Pete Kennedy is best known as half of celebrated art-folk duo the Kennedys, and one of the world’s great guitarists. Much as he has Richard Thompson-class chops and taste, Kennedy is also a first-rate songwriter. His latest album, Heart of Gotham, is streaming at Spotify. Together with his wife Maura, the Kennedys are playing the album release show tonight at around 9 at Bowery Electric on a killer triplebill with cult favorite Americana songwriter Rebecca Turner opening the night at 7, then another brilliant husband-wife duo, Tracy Island playing the album release show for their new one War No More (see yesterday’s writeup). Cover is a ridiculously cheap $9.
Two things distinguish this album. First, it’s a true solo effort: Pete Kennedy plays all the instruments, drums included. Secondly, it’s a song cycle, sort of the rock equivalent of Russell Shorto‘s classic New York history, Island at the Center of the World. Much as the idea of celebrating the many ethnicities who’ve made this city such a gorgeous melting pot might seem daunting – and potentially mawkish, and painfully P.C. – Kennedy pulls it off. Lyrically, the album is rich with historical references: people, places and drama from across the centuries. Musically, the obvious influence is an iconic New Yorker, Lou Reed, although the songs also ring with the celtic-tinged flair of the king of the downtown New York anthem, Willie Nile. The album begins and ends in Union Square, “a soapbox where streets tell their story,” as Kennedy puts it.
Tue to its title, The Bells Rang is a feast of jangly rock textures, a shout-out to resilience and triumph in hardscrabble Harlem. Williamsburg Bridge, counterintuitively and aptly salutes the Hispanic and Jewish communities that still cling to their turf on the south side of the neighborhood even as it’s overrun with yuppies, overpriced prefab condos and curated locavore tweetopia boites. And while the title of Never Stopped Believin’ might leave you with an “ew, Journey!” grimace, the optimism of its road-warrior narrative channels both Willie Nile and Woody Guthrie.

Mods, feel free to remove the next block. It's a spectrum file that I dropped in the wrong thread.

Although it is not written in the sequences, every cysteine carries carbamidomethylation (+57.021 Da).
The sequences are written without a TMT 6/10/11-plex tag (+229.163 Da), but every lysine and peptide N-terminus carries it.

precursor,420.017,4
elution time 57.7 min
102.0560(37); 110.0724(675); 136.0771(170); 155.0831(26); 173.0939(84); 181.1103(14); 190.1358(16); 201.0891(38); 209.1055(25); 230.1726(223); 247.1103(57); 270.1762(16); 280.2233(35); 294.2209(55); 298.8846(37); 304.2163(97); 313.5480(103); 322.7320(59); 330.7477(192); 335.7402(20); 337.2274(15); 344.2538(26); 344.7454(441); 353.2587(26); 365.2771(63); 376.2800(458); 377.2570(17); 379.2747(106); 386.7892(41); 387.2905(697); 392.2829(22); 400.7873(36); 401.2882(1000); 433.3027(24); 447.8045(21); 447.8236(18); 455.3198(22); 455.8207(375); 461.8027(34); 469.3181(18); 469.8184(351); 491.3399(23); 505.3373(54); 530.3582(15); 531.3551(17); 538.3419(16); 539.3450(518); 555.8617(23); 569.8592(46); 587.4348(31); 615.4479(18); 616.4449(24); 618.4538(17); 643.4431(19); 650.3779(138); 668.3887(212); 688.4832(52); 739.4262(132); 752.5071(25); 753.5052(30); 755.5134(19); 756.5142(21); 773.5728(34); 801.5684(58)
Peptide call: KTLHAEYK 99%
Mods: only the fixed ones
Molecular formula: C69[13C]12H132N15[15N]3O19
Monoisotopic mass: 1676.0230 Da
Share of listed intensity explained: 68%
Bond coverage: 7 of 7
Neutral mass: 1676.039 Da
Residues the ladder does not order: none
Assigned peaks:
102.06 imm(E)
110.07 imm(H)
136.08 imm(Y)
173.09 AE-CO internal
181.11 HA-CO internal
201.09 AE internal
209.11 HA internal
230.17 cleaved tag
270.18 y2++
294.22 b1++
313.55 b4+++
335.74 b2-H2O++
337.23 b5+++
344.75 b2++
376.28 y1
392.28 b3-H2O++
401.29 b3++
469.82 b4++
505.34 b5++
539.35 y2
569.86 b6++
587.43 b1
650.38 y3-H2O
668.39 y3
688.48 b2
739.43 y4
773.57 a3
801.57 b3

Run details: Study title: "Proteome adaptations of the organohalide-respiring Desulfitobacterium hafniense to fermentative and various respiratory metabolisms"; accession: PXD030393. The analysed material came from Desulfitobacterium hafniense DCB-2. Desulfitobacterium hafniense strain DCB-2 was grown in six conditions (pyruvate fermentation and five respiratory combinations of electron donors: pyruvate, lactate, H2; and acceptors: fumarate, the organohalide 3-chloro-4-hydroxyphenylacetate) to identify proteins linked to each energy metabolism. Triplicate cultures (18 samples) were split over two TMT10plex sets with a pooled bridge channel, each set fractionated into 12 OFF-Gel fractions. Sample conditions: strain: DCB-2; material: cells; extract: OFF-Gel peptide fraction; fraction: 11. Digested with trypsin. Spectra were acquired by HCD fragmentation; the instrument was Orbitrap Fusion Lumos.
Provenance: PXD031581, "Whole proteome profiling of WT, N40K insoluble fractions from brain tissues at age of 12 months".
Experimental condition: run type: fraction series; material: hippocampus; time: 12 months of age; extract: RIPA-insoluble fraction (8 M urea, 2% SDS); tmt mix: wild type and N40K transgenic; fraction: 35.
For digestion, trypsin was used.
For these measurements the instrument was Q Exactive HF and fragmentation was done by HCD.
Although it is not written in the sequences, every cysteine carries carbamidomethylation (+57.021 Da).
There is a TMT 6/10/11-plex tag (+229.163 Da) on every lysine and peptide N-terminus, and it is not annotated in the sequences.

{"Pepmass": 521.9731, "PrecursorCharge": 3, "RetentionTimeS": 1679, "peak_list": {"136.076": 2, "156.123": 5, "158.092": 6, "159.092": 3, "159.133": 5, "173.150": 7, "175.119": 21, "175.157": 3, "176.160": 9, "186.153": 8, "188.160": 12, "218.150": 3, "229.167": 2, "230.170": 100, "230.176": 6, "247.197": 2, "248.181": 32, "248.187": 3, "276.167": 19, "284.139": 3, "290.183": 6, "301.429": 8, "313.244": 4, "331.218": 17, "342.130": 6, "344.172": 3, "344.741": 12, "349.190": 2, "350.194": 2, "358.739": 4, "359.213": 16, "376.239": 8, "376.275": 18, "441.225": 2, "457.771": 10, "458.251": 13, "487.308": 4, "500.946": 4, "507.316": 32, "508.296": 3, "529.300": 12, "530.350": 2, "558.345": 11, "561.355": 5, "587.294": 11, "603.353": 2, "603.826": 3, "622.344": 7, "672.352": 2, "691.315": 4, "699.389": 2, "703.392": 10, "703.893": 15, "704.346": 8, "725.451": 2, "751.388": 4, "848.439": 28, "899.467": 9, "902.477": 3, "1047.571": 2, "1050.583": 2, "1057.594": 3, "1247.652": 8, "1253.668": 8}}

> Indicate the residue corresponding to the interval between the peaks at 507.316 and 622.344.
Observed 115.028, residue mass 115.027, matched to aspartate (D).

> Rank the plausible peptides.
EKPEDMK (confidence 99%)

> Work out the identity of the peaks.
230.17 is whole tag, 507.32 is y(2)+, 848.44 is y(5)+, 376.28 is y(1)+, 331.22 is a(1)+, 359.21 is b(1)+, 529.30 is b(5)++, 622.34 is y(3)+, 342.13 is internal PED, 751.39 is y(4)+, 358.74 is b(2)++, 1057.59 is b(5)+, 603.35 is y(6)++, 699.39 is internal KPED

Likewise, with its web of mandolins and almost bagpipe-like waves of guitar, Unbreakable triumphantly reflects on the generations of Irish artisans who built so much of this city. Rise Above leaves the New York milieu behind for more pensive, personal ground, then People Like Me brings that idea around, a powerful reminder of how artistic communities aren’t just essential to a great city: that’s where people find their soulmates.
Harken, with its luscious layers of twelve-string guitar, is part Byrds, part Buddy Holly. The bittersweetly shuffling Asphodel references the latter of those artists as well as the mythological Greek purgatory. Riot in Bushwick refers not to police brutality but to a raid on a rockabilly shindig; it’s a launching pad for Kennedy’s bottomless bag of vintage 50s riffs.
New York reaches for art-rock majesty in the same vein as the Church, Kennedy’s guitar atmospherics evoking Peter Koppes at his stratospheric best. The album hits a peak with its most majestic anthem, Gotham Serenade – it’s not the only place where Kennedy quotes from Richard Thompson’s Wall of Death.
If all this seems like it romanticizes this city, consider that the songs on the album date from the previous decade and possibly before: the current era’s never-ending brain drain, and the devastation of all sorts of communities in a blitzkrieg of gentrification, aren’t addressed here. So consider this a fond look back at a past that’s just a few years behind us, even if it seems like a millenium away…and also a measure of hope for better days ahead after the real estate bubble bursts.